The maker of Jack Daniel's whiskey says a campaign against the Iditarod by People for the Ethical Treatment of Animals had nothing to do with its decision. PETA, however, is celebrating.
ANCHORAGE, Alaska (AP) — The maker of Jack Daniel’s whiskey has dropped its long-running sponsorship of Alaska’s Iditarod sled race, the company said Wednesday.
The move by Louisville, Kentucky-based Brown-Forman followed a tough year for organizers of the 1,000-mile (1,610 kilometer) Iditarod Trail Sled Dog Race who have faced financial hardships, the loss of other sponsors and its first-ever dog doping scandal.
Jack Daniel’s decided to go a different direction by shifting most of its marketing efforts to a partnership with the National Basketball Association, company spokesman Svend Jansen said in a statement.
He said a campaign against the Iditarod by People for the Ethical Treatment of Animals had nothing to do with the decision, which will affect the 2019 race in March.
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“As a sponsor of The Iditarod for 15 years we have been particularly impressed with the utmost care in which the animals are treated by the race veterinarians, the dog sled teams and everyone associated with this event,” Jansen wrote in a follow-up email to The Associated Press.
Iditarod spokesman Chas St. George said organizers were notified by Jack Daniel’s that the company made the move to focus on sponsorships in other areas.
“We are confident that we will continue to grow the race with new sponsorship opportunities,” St. George said in an email.
PETA said Jack Daniel’s did the right thing. Spokeswoman Tricia Lebkuecher said the organization believes it had an impact on the decision following public protests and after thousands of PETA members and supporters flooded the company with emails urging the company to end its ties with the race.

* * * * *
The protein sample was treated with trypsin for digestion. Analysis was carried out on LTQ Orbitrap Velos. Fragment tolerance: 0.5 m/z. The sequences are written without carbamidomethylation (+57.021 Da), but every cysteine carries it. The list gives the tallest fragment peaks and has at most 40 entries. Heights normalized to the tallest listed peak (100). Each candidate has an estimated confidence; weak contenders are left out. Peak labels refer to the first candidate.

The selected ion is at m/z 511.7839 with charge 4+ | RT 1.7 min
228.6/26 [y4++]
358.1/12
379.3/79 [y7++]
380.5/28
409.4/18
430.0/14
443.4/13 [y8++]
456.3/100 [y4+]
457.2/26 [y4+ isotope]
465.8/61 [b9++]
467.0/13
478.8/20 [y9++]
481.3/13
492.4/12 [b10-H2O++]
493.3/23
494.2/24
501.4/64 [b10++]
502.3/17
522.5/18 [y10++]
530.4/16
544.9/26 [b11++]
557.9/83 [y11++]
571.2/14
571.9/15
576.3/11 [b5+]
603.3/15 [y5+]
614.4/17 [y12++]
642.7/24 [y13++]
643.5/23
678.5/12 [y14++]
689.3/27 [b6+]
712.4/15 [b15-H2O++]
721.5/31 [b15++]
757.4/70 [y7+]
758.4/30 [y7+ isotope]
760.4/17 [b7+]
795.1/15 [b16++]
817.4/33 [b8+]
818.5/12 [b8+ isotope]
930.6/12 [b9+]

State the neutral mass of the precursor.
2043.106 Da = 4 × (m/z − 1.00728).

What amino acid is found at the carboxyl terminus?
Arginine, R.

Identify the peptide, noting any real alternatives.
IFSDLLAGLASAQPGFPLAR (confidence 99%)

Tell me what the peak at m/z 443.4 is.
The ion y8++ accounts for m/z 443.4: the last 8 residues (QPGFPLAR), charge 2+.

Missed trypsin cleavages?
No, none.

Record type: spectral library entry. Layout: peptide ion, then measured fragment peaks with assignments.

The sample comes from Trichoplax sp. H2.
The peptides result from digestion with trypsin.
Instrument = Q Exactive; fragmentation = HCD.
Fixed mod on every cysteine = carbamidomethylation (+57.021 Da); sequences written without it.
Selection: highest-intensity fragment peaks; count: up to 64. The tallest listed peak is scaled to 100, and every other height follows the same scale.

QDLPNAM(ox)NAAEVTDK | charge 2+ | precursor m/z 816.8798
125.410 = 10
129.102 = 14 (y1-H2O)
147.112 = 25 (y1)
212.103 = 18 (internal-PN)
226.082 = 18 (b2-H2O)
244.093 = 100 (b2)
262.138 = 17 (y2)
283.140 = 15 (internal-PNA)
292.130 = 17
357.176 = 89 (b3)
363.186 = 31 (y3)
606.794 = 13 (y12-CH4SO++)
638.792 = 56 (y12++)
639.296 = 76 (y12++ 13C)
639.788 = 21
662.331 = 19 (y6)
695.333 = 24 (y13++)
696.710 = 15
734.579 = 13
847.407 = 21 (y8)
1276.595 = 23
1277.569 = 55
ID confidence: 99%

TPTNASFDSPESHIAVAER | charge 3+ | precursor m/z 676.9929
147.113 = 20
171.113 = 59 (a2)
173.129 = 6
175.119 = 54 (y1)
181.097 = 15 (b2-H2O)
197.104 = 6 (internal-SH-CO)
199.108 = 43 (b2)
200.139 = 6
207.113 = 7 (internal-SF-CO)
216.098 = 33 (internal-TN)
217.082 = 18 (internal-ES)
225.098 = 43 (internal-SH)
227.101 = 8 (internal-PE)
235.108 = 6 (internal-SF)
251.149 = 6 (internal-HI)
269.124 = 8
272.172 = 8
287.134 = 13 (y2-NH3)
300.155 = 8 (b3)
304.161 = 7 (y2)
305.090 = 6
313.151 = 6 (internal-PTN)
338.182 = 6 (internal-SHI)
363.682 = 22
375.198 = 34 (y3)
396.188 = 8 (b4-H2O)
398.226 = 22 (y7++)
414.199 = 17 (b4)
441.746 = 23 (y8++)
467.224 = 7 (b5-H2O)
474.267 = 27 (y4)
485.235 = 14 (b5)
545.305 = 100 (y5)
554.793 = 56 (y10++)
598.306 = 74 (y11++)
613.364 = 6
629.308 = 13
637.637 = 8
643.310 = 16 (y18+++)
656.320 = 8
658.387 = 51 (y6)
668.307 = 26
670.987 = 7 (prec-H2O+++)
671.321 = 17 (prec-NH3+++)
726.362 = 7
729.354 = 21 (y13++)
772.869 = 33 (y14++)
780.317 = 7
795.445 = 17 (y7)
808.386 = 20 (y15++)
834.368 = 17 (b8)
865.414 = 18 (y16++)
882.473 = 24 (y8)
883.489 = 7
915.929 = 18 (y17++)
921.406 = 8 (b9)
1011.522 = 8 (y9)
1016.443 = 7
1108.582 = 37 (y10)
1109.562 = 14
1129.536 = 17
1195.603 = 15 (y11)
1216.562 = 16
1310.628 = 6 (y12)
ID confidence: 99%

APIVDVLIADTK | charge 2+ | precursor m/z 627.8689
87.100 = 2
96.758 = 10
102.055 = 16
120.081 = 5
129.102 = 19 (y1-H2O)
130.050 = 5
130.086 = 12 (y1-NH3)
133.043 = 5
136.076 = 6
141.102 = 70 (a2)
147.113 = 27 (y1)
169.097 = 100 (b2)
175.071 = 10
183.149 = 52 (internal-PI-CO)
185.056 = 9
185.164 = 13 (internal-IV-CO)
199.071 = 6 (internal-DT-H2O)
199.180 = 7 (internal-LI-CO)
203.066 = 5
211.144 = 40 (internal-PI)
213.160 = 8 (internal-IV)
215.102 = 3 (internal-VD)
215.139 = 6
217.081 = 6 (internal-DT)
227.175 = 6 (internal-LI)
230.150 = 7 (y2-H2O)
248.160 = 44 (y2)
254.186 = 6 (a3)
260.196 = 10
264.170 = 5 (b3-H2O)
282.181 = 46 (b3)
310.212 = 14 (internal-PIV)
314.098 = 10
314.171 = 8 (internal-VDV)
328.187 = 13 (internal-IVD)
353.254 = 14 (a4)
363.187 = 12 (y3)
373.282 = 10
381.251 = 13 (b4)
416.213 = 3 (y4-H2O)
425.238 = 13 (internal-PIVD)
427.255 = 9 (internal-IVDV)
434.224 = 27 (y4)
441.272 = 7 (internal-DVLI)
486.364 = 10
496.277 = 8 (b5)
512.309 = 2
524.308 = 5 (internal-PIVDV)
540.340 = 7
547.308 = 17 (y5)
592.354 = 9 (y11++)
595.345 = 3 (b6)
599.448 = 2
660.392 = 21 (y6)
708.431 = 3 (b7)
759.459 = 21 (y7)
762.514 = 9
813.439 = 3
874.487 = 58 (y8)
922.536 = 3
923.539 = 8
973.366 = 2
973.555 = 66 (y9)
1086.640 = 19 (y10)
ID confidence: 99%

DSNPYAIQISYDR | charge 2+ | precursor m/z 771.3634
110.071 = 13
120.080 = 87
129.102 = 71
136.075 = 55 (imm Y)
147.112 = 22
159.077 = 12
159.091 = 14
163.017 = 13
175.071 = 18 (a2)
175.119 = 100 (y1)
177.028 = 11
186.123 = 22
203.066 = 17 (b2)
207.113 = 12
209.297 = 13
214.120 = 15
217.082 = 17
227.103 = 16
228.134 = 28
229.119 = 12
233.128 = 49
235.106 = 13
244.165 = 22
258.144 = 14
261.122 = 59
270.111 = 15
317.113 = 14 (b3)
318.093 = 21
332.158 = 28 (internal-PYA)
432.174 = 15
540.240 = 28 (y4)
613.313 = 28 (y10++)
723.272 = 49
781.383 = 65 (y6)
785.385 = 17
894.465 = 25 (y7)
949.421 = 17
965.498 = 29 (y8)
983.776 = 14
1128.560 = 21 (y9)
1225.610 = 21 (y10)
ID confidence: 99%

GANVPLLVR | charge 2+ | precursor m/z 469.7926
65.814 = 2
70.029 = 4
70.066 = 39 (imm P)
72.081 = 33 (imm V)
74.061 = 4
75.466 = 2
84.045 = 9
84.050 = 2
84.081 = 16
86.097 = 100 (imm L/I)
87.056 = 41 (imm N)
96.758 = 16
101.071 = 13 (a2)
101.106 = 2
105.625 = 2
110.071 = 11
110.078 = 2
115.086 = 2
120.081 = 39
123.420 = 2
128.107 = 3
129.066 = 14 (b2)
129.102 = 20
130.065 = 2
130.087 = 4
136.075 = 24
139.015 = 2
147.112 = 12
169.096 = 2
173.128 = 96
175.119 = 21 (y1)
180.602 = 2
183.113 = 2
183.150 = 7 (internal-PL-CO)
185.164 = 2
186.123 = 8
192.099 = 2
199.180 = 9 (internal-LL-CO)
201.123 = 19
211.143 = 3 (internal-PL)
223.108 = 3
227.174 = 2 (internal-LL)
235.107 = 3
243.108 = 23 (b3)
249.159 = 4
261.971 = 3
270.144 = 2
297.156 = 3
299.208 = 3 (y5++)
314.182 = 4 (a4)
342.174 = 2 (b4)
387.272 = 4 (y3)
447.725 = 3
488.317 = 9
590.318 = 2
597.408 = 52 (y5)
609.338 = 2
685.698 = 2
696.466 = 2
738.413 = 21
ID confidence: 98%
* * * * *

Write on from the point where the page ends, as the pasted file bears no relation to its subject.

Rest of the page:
PETA said it first contacted Jack Daniel’s following the deaths of five dogs connected with the 2017 race. One dog died in this year’s race as well, with the cause of death blamed on aspiration pneumonia.
“This is a victory for all the dogs who’ve been forced to run this cruel race,” Lebkuecher said in a phone interview.
PETA says its tally of dog deaths totals more than 150 in the Iditarod’s history. That number is disputed by race officials, who say there are no records of dog deaths during the early years of the race, and an accurate count is not available.
In June, the board for the race implemented a major change regarding dog deaths. Organizers will now remove mushers from the race if one of their dogs dies while on the trail. If a dog’s death is caused “solely by unforeseeable forces,” then a musher may be allowed to stay in the race, according to the change.
Iditarod officials also responded after one if its veteran mushers, Hugh Neff, was banned from competing in the 2019 Yukon Quest International Sled Dog Race over dog care issues.
Registration for the upcoming Iditarod start Saturday. Organizers say they have the right to “reject any entrant that does not conform with or demonstrate humane animal care practices.”
The Iditarod also has been suffering financially and lost Wells Fargo bank as a major sponsor last year. Organizers have blamed animal rights activists for pressuring sponsors.
Last year’s race also was marked by fallout from the Iditarod’s first-ever dog doping scandal. Race officials announced that the team of four-time champion Dallas Seavey tested positive for an opioid painkiller after his second-place finish in 2017 but said they could not prove he gave tramadol to his dogs.
Officials didn’t punish Seavey but changed race rules to make mushers responsible for any positive drug test. Seavey, who won four titles between 2012 and 2016, denied giving drugs to his dogs and sat out this year’s race in protest.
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